You can't end mass incarceration without addressing the plight of violent offenders.
"We have a huge population in our prisons for nonviolent, low-level offenses that are primarily due to marijuana," said Hillary Clinton in the first Democratic debate, declining to embrace legalization but expressing sympathy for the plight of jammed-up users.
It is hard to think of a quote that better encapsulates the limits of the current mainstream conversation over criminal justice reform: there are, in fact, not so many people in prison simply for marijuana possession. Indeed, the number of people in state prisons for mere drug possession is just about 49,100, according to a march Marshall Project story.
That is still no doubt too many. And decriminalizing drug use would have an enormous impact on shifting the country's response to drug addiction toward a public health approach. It's just that it won't do much to end mass incarceration. Releasing every nonviolent drug offender from state prison, dealers included, would only reduce a state prison population of roughly 1.35 million by about 210,200, as this handy Marshall Project calculator makes clear. Compare that to the roughly 707,500 in state prisons for violent crimes like murder (166,800), robbery (179,500) and rape (160,900).
The United States' big criminal justice problem is that it punishes people more severely for most crimes, minor and major, than most countries.
Recent steps to wind down the United States' gigantic prison system are still a big deal. Last week, President Obama moved to expand access to treatment for opioid addicts. Police chiefs and prosecutors from around the country last week announced the creation of Law Enforcement Leaders to Reduce Crime and Incarceration. Obama is finally moving to commute sentences for people serving harsh sentences in federal prisons, and the U.S. Sentencing Commission has reduced sentencing guidelines for many federal drug offenses, freeing thousands early.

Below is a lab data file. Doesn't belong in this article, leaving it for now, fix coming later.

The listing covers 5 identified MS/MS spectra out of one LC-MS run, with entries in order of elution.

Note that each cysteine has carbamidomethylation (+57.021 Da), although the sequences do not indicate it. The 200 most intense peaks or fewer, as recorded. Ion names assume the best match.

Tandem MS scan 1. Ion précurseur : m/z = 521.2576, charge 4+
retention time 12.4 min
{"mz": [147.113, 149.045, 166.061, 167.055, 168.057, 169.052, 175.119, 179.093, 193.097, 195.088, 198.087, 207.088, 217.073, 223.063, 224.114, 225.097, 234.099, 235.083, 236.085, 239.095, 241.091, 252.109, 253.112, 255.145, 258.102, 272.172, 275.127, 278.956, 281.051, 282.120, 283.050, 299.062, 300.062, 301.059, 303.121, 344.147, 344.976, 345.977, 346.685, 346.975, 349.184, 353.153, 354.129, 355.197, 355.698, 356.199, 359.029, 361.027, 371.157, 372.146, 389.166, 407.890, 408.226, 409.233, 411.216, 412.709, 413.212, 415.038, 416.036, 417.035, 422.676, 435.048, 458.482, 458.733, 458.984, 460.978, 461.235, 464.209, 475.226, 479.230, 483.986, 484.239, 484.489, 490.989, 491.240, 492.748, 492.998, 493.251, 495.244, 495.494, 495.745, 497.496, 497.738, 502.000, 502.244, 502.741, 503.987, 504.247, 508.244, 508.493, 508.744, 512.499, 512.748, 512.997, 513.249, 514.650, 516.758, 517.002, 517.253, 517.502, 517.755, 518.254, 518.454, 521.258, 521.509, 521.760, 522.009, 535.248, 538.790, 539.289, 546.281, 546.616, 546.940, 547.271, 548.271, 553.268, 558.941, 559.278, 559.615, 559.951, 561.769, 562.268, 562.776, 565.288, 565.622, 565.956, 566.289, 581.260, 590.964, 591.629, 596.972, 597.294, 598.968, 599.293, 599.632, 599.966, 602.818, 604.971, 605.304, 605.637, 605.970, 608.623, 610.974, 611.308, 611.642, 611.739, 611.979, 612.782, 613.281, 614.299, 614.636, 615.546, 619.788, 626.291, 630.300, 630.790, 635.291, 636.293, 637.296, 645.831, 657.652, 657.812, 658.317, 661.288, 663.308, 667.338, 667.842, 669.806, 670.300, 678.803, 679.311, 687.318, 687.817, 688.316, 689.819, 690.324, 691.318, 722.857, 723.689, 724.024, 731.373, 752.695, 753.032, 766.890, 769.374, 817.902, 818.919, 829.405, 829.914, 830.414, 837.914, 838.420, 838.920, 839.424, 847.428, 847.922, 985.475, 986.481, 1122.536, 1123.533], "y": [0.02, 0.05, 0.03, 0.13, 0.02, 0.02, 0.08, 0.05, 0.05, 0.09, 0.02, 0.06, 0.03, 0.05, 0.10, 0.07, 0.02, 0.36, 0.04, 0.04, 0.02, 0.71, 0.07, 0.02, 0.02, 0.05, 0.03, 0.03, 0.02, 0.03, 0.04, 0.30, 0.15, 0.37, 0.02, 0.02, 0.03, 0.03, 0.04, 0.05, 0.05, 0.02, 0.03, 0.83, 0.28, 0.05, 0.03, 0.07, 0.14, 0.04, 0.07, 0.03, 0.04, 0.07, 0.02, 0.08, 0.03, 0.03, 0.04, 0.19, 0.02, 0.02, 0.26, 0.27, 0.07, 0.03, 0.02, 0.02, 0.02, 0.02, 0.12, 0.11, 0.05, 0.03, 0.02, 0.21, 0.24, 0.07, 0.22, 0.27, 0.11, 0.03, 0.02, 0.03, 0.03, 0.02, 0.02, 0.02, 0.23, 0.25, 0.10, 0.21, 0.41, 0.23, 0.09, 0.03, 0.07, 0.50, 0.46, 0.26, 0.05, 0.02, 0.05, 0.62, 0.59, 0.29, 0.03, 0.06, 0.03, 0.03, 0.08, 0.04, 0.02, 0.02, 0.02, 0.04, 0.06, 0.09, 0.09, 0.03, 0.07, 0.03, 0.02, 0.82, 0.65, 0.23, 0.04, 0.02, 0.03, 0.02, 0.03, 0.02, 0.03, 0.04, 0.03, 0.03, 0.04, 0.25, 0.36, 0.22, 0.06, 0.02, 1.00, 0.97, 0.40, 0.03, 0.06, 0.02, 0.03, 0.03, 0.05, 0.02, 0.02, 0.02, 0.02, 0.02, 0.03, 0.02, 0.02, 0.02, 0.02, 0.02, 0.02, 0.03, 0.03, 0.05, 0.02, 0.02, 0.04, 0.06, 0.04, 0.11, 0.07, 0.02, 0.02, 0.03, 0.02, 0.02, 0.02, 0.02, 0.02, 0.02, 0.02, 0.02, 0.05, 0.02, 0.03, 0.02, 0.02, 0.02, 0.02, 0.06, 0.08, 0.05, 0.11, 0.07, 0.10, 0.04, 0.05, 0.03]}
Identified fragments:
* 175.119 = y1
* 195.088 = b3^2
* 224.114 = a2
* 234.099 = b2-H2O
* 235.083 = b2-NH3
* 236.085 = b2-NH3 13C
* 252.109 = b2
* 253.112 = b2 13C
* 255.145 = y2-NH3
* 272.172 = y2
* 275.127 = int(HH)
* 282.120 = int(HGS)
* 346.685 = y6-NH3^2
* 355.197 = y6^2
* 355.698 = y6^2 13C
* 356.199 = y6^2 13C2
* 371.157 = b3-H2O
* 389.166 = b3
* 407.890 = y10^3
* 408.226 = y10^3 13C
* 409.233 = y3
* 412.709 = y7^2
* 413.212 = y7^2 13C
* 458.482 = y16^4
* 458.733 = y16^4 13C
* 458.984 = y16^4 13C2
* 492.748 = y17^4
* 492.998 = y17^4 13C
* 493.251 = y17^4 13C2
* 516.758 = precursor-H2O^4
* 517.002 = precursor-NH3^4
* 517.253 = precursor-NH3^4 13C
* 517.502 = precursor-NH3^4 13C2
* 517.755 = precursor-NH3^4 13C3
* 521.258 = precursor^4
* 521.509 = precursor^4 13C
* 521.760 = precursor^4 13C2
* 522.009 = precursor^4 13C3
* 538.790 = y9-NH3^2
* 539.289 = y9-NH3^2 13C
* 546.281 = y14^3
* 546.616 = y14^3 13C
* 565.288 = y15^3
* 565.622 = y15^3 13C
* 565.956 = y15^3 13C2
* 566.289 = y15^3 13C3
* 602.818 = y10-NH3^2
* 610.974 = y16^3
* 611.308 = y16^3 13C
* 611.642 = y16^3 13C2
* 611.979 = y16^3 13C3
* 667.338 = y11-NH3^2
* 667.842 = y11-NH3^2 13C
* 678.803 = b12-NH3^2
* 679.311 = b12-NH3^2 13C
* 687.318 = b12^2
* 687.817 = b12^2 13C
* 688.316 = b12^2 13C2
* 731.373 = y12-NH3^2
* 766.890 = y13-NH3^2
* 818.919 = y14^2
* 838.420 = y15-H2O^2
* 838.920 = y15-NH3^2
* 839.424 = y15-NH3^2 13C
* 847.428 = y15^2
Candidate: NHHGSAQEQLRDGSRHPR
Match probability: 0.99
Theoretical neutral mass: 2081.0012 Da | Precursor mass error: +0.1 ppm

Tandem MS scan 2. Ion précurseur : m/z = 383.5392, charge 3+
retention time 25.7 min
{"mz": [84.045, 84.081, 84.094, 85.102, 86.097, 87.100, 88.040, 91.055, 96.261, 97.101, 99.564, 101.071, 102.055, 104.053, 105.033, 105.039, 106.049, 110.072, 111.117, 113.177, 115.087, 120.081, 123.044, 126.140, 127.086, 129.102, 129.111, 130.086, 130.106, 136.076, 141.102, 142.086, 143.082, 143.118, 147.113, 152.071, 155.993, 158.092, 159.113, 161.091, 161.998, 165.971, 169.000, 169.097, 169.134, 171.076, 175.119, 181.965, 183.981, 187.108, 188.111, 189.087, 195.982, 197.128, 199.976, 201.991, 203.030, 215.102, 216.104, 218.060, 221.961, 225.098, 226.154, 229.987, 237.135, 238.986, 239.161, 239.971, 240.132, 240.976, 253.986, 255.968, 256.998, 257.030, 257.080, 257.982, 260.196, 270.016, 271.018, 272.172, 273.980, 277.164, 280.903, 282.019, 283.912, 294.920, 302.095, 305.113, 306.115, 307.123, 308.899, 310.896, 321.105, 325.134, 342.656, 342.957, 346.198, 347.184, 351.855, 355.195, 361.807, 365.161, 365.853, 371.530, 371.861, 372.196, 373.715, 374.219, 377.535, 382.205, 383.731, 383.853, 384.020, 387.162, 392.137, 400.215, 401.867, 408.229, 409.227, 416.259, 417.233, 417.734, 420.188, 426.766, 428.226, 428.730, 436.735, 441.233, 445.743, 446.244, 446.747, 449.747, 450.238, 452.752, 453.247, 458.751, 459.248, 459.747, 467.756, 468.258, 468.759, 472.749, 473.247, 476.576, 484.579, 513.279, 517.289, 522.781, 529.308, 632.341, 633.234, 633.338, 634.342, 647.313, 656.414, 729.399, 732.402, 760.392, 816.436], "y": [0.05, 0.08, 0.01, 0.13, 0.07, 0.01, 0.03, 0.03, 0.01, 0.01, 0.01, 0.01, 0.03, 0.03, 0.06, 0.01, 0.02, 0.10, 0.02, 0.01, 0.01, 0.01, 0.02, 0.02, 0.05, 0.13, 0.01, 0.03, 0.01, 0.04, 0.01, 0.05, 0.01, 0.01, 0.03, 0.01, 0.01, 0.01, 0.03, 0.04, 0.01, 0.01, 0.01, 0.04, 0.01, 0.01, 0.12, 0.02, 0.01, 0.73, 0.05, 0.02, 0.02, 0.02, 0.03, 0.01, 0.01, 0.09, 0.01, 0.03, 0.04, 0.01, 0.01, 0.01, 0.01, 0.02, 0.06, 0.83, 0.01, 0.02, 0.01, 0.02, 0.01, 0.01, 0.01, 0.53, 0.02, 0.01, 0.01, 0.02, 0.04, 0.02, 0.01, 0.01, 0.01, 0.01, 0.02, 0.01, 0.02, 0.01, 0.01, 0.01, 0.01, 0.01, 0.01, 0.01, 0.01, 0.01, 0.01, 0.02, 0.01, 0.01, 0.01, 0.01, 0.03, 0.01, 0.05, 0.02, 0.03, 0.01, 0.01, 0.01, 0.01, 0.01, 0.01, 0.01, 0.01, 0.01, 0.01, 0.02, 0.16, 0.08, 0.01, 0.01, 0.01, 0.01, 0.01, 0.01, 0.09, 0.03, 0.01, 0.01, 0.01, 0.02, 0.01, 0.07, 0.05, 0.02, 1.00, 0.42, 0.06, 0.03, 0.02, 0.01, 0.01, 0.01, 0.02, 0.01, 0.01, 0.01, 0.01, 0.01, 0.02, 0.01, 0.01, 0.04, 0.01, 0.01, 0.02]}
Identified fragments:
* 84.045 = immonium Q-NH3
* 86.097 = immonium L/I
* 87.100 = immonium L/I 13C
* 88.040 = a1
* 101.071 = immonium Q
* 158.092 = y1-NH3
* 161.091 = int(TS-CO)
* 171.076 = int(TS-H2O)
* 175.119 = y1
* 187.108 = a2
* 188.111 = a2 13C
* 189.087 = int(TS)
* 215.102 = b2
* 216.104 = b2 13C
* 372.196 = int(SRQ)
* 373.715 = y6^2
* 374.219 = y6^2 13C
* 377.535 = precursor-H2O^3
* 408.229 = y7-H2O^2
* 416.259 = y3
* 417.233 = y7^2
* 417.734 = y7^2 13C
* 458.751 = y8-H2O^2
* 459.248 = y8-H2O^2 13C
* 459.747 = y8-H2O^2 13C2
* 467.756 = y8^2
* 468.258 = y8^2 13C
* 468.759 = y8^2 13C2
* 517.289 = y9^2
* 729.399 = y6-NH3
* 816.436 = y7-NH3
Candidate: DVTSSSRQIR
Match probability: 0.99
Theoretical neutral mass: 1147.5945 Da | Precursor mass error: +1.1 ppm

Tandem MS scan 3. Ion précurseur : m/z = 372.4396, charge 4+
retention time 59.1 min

Last week, important criminal justice legislation introduced by Sen. Chuck Grassley was voted out of the Judiciary Committee. It's far from everything that reformers want. But it includes some significant provisions that would reduce severe mandatory minimum sentences for harsh second-and-third strike drug offenders, and for illegal gun possession. The Fair Sentencing Act of 2010, which reduced disparate sentencing for crack and powder cocaine, would be made retroactive, impacting more than 6,000 federal offenders, according to Families Against Mandatory Minimums. And judges would have increased access to a "safety valve" so that nonviolent drug offenders without a serious criminal background can be sentenced to terms less than the mandatory minimum.
Molly Gill, government affairs counsel for FAMM, said "it didn't go as far" as she hoped. But it is still a very good bill.
"It's a start," she says. "There are some very good reforms in the bill that address some of the worst mandatory minimums that we see ... Families are going to be reunited sooner, parents are going to be able to come home and watch their kids grow up. And those are all good things."
On the back end, the legislation's earned time provision allows some offenders who complete education, drug rehabilitation, work training or religious programs to gain early release to home confinement or a halfway house.
The Grassley bill has problems: it shortens still-draconian mandatory minimums too little (take the reduction of mandatory life for a drug offender with two prior drug or violent offenses to 25 long years), it fails to address the huge number of federal prisoners who are nonviolent immigrants serving time simply for illegal reentry, and includes unnecessary new mandatory minimums for interstate domestic violence and for assisting terrorists.
But what's conspicuously missing from this bill, and from a lot of mainstream criminal justice reform discussions, is what to do about people who commit the sort of crimes that most people understandably find most objectionable — violent ones, like murder, rape and aggravated assault.
"If we really want to have an impact on mass incarceration we need to look at the issue of time served in prison for violent offenders," says Sentencing Project Executive Director Marc Mauer.
Grassley's bill does touch on violent offenses, but only to reduce draconian and catch-all mandatory minimums for second and third strikes for drug offenders with prior violent offenses. And violent offenders are a small piece of the federal system but a huge proportion in the much larger state system — so the big changes won't come from Washington. That said, the tone set from the top will help determine whether criminal justice reform will ultimately be bold enough to end mass incarceration.
Last week, President Obama addressed just that at a White House forum. He was remarkably candid.